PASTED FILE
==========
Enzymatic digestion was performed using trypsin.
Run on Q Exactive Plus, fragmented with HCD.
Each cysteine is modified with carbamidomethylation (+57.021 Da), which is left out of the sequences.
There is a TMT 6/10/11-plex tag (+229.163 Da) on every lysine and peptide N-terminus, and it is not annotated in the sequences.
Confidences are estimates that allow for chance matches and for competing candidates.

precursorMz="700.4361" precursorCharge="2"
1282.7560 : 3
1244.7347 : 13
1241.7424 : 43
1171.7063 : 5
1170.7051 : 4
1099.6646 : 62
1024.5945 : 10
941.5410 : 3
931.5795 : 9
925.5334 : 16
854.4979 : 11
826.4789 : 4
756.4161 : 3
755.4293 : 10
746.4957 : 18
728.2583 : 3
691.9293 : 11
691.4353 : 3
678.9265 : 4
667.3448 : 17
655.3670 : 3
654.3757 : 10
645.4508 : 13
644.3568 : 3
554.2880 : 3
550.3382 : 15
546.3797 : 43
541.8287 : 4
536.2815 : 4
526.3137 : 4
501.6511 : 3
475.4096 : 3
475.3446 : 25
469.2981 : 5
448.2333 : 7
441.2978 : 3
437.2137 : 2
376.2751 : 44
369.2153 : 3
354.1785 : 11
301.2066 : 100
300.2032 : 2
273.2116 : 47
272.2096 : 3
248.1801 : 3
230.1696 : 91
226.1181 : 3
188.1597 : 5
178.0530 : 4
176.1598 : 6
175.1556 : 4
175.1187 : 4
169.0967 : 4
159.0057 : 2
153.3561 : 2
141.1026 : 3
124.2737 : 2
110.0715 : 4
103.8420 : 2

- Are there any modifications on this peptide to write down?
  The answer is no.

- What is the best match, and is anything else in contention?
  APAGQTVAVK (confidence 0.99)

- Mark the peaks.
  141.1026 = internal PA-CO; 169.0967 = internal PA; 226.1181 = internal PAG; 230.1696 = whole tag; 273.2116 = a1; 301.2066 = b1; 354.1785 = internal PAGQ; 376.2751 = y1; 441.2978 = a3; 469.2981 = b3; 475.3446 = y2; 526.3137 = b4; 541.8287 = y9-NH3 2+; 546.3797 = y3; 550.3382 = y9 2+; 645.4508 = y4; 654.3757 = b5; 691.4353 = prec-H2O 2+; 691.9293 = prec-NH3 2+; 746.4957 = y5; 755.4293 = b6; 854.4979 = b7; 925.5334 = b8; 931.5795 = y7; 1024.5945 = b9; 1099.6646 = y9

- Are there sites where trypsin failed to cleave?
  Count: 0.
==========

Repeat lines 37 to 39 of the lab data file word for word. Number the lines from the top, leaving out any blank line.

501.6511 : 3
475.4096 : 3
475.3446 : 25